So that's kind of how I learned if you need money, you ask for it. But then I moved out of that into the salary world. So now if you need money, you work more. You put in more hours. And you know, Clay, we need you to take tickets at the football game or something like that. How much does it pay type of thing, because I'm going to be there for a while. So well, it pays $25. You're on. And so I'd do those different things. If I needed more money, I'd have to work more for it.
And so now, here I come back into the nonprofit world again, and I found that I had a gift to influence people. I had a gift to be able to sit down, to explain and paint a picture, cast a vision in people's hearts. So all of a sudden I'm able to raise some money. And I went hey, I'm set. This is going to be awesome. I was thinking, OK. I'm set. This was my goal from the very beginning.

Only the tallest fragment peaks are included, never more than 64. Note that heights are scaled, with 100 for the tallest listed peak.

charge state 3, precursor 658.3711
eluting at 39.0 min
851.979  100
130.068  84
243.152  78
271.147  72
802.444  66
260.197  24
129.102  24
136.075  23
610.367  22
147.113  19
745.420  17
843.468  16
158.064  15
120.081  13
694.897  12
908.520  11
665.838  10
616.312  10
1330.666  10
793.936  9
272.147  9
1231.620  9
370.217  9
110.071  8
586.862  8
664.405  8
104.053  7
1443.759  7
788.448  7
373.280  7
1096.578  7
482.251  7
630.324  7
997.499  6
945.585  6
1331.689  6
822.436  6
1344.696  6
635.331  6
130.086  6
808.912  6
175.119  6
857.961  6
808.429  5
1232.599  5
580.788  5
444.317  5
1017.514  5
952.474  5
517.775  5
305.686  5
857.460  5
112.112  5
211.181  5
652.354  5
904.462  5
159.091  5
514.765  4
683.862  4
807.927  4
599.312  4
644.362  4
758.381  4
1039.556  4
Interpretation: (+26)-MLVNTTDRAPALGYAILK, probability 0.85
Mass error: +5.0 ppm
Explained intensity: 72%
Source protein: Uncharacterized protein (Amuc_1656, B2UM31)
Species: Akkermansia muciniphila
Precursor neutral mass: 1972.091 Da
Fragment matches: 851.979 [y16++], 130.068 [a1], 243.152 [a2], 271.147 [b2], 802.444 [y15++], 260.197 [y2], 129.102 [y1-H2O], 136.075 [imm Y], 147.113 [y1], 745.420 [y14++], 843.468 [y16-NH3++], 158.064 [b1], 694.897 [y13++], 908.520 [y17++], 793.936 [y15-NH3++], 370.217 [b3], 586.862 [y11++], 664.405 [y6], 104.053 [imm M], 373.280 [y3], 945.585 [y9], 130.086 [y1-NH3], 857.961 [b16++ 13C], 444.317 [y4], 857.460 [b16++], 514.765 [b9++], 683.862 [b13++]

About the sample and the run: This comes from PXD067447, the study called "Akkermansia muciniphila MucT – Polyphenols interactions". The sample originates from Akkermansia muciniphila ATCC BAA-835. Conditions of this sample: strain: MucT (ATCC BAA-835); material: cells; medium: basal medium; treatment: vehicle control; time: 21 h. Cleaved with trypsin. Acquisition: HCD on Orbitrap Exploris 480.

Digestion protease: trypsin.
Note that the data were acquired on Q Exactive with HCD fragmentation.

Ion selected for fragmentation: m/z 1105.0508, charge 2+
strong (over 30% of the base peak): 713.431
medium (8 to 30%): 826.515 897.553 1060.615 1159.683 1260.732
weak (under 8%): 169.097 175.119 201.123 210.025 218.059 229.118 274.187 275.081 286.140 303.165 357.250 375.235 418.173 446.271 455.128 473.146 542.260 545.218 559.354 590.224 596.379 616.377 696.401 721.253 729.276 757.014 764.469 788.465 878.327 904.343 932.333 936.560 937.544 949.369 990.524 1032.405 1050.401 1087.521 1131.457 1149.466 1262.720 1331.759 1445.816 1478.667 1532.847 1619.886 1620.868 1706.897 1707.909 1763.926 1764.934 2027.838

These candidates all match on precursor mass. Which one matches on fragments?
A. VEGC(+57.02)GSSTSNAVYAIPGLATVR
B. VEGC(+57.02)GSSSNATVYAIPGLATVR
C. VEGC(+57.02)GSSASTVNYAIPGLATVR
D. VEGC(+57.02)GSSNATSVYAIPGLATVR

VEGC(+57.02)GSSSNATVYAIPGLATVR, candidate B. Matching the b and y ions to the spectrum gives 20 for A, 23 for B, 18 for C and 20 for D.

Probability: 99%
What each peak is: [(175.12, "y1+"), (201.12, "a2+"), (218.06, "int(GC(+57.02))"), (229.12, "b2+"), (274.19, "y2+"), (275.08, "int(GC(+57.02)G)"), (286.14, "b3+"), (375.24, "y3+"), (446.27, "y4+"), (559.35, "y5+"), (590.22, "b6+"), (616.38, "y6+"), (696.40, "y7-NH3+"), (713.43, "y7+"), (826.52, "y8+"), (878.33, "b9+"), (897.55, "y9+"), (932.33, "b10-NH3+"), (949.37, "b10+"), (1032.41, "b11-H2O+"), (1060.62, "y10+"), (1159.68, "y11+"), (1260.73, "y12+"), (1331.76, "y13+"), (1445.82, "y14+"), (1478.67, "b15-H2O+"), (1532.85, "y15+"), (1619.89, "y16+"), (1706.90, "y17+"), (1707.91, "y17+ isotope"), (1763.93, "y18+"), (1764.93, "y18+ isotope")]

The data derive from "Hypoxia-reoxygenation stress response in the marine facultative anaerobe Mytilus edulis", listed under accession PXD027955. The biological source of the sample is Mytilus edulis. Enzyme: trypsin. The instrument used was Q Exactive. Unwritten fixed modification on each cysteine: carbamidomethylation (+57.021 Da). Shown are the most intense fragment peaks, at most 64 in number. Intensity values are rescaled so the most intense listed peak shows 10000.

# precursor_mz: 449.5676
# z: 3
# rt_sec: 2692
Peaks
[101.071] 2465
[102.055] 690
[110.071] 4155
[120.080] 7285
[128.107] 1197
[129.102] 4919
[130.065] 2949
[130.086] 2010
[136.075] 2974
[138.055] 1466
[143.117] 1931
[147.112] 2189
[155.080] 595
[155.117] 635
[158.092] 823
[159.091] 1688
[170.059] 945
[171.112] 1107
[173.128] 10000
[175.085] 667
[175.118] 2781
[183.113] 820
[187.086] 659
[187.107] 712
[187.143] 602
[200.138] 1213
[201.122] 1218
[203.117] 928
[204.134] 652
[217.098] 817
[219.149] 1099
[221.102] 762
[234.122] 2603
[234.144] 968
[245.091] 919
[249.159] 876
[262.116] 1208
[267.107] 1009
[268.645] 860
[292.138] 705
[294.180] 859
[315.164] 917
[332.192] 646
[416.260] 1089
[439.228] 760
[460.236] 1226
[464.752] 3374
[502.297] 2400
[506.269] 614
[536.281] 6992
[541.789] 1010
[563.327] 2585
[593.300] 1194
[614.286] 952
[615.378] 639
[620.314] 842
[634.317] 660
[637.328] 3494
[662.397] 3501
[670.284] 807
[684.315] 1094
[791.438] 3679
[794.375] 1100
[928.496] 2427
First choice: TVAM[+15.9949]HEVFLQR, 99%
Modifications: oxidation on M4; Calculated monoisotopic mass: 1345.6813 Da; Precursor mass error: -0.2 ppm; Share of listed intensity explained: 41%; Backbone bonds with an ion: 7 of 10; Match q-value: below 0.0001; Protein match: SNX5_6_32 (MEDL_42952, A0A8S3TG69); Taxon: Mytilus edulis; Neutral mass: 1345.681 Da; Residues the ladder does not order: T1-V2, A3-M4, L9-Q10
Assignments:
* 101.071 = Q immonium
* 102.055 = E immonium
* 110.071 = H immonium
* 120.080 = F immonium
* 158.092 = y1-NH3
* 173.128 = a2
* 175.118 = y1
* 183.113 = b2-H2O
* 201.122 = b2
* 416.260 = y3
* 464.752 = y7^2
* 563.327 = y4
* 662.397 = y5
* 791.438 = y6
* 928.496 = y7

But then, Clay, after about eight years there I began to feel the itch again, began to feel like there's something more. There something more. And we had been able to take the ranch from a place where it was struggling, where they were having some difficulty. We were able to bring it to a point where it's winning some awards, doing really good, a lot of notoriety. But I definitely understood it's time for me now to turn this thing over, because now I'm in my mid 40s and I'm realizing OK, there are some things I'm really good at and there are some things that I'm not really good at.
And one of the things that I really struggled with was just the daily grind of management, just all the little weeds, all the little details of management. And I knew for the ranch to go further, to be able to grow, they needed a manager. So I was able to hire a manager to take my spot.
-Well you know, you hear all the time, it says-- there's a book called The Millionaire Next Door. And the research in that book shows that 80%--
-I've read that book.
-Oh yeah, my brother-in-law told me about it.